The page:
GREENSBORO — When senior Megan McCraw pulls into parking space No. 69 at Western Guilford High School on Monday morning, she’ll see a colorful reminder of how she wants to start her year.
Instead of plain black asphalt, the space features a yellow sun — with “Joy” written above it — against a brilliant turquoise background.
She designed and painted it herself.
“I chose the word joy because it’s a constant reminder for when I get here in the mornings to be positive and joyful,” McCraw said.
This year, Western became one of the high schools in Guilford County that let seniors paint their on-campus parking spaces. Not every school does it, but some other examples include Northern, Southern, and High Point Central high schools.
“We really just wanted to build school spirit and beautify the campus,” said Stacey Papier, the president of the Parent Teacher Student Organization at Western who oversaw the process there.
Papier said about 24 Western students are painting their spaces this year. Students pay a fee to get their own parking space for the school year. Those who want to paint them pay an additional $15 that goes to the PTSO. Students must submit their design on paper for approval. Designs can’t include offensive images, flags or symbols.
“Common sense stuff,” Papier calls it.
“For the most part, everybody is just doing feel good, happy designs,” she said.
Jessica Bui’s design at space No. 84 depicts Lisa Simpson, a character from the iconic animated television show “The Simpson’s.” She said the character’s personality resonates with her.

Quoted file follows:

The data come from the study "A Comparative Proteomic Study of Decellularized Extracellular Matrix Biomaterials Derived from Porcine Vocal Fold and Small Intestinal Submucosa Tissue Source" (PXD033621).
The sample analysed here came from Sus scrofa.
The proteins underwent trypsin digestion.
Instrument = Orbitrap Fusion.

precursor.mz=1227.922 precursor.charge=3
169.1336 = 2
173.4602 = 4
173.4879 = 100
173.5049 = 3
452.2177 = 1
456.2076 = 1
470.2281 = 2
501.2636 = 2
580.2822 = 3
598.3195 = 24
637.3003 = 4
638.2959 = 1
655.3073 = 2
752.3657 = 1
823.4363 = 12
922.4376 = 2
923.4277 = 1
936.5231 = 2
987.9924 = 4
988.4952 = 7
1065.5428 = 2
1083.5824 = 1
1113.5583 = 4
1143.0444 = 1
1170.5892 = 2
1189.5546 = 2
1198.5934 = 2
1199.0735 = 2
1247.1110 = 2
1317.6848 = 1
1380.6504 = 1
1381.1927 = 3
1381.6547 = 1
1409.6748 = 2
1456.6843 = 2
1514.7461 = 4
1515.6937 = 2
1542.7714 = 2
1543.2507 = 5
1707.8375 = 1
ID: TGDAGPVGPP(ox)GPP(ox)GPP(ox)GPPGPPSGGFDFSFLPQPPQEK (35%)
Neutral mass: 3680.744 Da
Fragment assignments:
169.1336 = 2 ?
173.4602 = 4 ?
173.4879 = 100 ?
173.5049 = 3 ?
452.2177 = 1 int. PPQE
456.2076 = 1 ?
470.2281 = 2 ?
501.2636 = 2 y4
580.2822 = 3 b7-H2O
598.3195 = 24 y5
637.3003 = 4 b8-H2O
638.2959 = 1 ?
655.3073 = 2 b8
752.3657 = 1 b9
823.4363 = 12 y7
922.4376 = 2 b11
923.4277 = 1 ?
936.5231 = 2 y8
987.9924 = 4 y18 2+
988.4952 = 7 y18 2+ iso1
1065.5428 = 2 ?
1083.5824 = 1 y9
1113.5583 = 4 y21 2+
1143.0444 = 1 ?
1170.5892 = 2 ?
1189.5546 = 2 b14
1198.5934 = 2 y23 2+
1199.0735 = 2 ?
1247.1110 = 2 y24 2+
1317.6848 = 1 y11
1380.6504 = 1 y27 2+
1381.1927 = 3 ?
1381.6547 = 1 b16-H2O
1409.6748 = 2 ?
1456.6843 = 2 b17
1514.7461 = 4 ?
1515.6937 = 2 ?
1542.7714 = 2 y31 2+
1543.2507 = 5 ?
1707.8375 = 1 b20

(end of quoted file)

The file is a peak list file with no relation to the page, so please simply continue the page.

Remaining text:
“She’s smart and she does what she wants and she’s really cool,” Bui said.
Lisa Simpson stands against a background of yellow and reddish bands radiating from a sun.
Bui said she was inspired by the culture of the 1970s and 1980s for her design.
“I wanted to do something that reflected that, so I knew in the ’70s they used a lot of images of the sun and the rays and different colors,” she said.
Over at High Point Central, senior Jalen Martin has been working this week on painting a cow onto his parking spot, with help from his uncle.
Martin became known for having shouted “papa cow!” during a football game earlier in his high school career and for later finding a T-shirt online that included both a cartoon cow and his randomly shouted catch phrase. So his parking space will pay homage to that.
At High Point Central, painting parking spaces is a long tradition, one that Martin had heard about since middle school. Students also have to pay for a parking spot, but they can paint their space for free.
He said he was one of about 60 or so students that camped out all night recently to be first to reserve parking spaces.
Martin said he spent a lot of time thinking about what spot he wanted, to avoid getting stuck in parking lot congestion.
“I think the best spot is probably toward the middle of the parking lot, and that’s exactly what I got,” he said.
At Western, Bui finished her painting after working on it for five days.
“The hardest part is the heat,” she said. “And then it rained.”
She was helping Elizabeth Siu finish her painting at space No. 91. It featured an image, reminiscent of the works of pop artist Andy Warhol, of a red and white noodle cup against a blue background.
“I eat noodles a lot, especially when I forget to pack lunch,” Siu said.
Western senior Zoe Ott was just getting started on her painting at space No. 96. She had already drawn a design in chalk of a radio with sound waves coming out of it and planned to paint the waves in vibrant colors.
“You know where you see music? Synesthesia, I think it’s called. I don’t have it, but I think it’s cool,” she said.
Ott said she searched psychedelic images on Pinterest for inspiration. She said translating the design to asphalt was challenging.
“It’s easy on paper, but once you get into, like, a huge landscape … it gets really difficult,” she said.
She expected it would take her the whole day.
As Papier watched Ott paint a tan background with a small brush, she suggested Ott use a roller and asked the other students if anyone had one.